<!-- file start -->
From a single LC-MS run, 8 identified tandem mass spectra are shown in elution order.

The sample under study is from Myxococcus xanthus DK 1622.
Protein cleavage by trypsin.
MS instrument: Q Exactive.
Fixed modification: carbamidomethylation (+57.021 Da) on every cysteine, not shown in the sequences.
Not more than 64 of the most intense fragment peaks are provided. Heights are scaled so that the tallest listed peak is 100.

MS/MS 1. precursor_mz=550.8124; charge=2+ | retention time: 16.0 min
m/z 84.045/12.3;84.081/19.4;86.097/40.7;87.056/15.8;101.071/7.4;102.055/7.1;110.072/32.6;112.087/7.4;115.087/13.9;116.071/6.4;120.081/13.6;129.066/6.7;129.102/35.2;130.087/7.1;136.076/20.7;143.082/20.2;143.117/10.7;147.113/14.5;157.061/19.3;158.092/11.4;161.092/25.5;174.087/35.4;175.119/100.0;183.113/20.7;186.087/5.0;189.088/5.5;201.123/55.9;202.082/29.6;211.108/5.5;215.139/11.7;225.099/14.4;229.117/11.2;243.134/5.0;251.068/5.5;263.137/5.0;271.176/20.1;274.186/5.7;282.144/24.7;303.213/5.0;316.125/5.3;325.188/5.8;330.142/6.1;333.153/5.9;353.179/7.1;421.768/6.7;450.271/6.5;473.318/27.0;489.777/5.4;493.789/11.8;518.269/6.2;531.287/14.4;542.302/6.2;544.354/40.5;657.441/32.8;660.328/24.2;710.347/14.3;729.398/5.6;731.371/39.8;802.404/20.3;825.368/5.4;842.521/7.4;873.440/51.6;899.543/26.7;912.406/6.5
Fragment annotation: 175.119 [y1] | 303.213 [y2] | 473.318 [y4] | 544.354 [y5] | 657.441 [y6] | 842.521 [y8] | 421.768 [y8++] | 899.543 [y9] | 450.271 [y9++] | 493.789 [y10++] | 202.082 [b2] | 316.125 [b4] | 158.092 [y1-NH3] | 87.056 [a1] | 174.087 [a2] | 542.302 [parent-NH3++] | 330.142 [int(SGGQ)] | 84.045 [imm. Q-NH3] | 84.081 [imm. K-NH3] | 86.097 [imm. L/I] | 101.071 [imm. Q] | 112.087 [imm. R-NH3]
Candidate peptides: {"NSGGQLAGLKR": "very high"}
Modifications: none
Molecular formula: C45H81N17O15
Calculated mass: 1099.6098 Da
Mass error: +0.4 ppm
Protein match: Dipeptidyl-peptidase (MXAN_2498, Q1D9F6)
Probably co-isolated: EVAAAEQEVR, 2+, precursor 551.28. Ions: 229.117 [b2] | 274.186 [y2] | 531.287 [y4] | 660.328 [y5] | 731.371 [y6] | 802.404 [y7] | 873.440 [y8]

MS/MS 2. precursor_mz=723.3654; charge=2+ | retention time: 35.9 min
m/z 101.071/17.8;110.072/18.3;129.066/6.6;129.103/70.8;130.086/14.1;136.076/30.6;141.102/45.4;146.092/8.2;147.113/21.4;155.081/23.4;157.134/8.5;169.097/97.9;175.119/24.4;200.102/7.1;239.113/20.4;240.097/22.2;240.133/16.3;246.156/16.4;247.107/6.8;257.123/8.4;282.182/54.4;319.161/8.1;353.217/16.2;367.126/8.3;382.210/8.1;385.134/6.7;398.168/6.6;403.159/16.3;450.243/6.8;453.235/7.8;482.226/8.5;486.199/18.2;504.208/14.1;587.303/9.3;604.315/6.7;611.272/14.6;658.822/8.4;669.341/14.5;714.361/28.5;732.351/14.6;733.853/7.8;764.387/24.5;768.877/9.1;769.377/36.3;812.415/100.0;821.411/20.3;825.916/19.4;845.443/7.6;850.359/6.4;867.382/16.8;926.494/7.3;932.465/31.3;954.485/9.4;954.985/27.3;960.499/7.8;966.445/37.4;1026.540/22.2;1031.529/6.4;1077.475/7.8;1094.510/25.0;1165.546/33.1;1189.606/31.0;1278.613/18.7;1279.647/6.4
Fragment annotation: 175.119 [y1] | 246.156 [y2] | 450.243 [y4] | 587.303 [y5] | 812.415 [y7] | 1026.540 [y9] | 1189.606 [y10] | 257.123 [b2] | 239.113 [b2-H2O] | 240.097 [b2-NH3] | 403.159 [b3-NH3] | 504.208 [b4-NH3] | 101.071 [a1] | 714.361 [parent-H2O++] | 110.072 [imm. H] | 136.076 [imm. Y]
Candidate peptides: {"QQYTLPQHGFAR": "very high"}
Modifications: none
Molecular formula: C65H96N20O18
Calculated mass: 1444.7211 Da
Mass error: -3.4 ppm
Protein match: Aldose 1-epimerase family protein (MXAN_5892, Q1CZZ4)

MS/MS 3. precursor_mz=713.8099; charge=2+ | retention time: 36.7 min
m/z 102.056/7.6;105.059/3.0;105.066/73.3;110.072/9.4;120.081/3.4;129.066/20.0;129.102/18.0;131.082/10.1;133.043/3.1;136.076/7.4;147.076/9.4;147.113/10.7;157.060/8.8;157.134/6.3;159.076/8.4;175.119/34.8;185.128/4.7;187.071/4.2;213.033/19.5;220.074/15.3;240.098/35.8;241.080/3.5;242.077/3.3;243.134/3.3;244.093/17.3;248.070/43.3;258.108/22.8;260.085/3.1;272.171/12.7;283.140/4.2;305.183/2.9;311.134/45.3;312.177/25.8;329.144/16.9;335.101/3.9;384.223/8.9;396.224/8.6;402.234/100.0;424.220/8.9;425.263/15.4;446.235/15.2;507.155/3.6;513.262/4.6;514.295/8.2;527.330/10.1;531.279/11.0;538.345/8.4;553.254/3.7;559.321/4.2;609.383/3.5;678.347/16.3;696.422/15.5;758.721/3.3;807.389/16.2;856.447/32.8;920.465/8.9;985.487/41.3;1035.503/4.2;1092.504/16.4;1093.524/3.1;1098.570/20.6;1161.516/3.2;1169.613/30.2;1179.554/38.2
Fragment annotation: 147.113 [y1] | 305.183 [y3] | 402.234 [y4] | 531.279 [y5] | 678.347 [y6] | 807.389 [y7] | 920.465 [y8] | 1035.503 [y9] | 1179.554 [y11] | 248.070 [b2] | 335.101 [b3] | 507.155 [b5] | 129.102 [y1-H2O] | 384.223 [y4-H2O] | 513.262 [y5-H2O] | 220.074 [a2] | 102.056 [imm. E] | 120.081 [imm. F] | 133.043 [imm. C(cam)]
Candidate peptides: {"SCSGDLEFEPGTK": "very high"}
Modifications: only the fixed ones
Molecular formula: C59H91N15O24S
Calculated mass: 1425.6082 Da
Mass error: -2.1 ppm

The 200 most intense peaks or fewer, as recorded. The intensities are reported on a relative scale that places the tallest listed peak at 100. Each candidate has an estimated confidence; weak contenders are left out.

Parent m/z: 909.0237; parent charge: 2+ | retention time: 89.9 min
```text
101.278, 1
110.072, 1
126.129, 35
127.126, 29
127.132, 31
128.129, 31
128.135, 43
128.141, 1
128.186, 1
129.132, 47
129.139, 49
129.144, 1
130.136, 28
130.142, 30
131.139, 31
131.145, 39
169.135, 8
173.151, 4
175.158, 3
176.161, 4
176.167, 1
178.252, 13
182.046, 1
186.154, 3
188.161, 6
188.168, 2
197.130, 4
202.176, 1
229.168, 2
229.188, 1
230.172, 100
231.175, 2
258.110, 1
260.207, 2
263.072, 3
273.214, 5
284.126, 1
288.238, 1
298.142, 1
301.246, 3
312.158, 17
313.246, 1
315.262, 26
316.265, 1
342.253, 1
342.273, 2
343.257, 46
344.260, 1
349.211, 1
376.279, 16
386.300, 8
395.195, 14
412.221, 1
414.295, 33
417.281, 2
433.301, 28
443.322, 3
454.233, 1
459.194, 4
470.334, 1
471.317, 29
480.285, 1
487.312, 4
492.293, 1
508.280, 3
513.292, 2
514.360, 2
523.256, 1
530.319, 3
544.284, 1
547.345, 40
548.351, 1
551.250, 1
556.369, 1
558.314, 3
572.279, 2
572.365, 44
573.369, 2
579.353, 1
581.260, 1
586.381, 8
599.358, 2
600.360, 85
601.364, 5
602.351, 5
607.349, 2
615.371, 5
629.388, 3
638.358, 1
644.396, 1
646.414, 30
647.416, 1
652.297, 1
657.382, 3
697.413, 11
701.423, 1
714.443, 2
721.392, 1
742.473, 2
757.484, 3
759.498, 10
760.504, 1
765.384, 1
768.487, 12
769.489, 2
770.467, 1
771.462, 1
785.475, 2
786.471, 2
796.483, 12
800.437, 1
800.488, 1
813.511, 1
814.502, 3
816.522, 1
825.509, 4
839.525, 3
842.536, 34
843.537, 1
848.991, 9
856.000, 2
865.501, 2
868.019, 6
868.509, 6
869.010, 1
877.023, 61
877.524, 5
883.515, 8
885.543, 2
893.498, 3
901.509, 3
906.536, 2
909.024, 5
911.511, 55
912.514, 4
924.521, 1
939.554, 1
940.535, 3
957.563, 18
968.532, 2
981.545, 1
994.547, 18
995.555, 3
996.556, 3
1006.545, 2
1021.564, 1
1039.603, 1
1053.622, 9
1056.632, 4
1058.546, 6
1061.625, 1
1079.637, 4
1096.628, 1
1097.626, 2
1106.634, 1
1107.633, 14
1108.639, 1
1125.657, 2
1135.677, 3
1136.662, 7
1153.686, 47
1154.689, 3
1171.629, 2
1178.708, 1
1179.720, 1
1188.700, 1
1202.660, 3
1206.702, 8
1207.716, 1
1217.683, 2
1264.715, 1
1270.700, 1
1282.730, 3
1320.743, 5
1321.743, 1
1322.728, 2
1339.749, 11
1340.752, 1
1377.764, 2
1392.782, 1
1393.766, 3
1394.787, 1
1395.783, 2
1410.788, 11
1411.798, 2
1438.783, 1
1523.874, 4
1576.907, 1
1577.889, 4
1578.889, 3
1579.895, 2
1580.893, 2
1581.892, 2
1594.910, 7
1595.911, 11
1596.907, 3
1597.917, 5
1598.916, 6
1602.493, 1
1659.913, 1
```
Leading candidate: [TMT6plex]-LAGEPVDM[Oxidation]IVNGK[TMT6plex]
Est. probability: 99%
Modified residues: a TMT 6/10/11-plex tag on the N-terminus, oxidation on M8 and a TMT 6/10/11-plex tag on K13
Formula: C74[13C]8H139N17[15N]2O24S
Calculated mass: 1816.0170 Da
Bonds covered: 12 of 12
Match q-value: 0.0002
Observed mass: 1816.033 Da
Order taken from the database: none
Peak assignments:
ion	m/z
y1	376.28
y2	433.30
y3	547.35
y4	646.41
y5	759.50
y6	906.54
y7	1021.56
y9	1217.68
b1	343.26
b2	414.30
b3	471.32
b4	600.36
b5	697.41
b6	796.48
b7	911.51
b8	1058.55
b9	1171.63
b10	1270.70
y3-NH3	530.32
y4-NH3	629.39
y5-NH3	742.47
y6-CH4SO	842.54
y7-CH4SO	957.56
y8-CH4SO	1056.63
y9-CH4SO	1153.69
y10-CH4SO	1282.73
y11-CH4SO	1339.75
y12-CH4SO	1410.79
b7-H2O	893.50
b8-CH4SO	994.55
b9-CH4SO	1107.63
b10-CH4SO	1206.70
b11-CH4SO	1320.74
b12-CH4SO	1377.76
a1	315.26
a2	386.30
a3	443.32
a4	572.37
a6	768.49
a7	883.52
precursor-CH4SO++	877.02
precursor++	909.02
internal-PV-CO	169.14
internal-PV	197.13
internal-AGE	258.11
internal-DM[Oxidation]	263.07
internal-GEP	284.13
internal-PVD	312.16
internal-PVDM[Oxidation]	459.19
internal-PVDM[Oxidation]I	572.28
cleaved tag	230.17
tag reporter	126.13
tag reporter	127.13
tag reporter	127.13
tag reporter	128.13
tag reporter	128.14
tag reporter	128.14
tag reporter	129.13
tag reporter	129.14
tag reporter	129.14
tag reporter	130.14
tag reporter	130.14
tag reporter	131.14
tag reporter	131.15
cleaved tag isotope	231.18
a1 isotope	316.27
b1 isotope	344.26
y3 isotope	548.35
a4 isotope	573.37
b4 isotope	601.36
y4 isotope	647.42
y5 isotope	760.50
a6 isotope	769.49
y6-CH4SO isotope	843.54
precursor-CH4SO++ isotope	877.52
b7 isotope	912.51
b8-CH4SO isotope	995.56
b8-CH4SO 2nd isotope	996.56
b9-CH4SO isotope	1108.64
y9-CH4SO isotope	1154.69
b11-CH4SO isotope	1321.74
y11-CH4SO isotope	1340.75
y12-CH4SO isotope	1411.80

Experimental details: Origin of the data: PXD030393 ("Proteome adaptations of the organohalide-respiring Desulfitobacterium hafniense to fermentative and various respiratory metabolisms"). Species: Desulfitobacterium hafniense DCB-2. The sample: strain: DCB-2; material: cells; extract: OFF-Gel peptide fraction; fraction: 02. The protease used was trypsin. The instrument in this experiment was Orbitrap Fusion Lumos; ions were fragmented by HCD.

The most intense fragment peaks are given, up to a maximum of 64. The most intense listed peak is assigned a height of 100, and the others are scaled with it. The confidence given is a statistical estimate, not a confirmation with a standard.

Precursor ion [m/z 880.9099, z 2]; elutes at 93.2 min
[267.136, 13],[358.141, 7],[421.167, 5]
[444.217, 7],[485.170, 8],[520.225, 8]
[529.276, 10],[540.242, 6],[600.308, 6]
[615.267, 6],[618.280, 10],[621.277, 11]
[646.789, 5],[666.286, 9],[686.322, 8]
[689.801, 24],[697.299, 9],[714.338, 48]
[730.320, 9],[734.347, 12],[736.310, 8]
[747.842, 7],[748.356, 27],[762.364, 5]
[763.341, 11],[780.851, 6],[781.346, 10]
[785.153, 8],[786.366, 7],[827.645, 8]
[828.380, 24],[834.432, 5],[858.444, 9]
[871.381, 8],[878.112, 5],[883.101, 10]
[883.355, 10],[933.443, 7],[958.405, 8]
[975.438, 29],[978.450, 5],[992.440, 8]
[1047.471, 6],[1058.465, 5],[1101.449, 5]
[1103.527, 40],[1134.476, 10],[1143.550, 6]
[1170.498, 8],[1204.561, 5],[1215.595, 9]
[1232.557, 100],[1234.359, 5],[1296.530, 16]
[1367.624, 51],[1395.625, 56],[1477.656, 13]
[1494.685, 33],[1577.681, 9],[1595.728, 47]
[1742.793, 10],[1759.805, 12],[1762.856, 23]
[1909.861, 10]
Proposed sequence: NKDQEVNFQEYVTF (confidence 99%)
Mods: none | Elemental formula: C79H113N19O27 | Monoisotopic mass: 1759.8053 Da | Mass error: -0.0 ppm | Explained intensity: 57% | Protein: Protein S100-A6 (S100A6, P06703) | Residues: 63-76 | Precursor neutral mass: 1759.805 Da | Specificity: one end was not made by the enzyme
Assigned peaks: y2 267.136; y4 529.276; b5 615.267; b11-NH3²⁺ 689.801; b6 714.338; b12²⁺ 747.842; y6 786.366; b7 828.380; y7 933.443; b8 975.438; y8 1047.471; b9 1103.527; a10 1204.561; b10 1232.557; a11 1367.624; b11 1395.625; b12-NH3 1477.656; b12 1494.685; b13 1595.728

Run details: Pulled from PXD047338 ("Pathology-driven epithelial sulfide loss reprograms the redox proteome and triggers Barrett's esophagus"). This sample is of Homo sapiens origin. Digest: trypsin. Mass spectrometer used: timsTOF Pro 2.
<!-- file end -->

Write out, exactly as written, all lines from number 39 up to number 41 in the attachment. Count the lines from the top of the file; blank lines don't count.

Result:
126.129, 35
127.126, 29
127.132, 31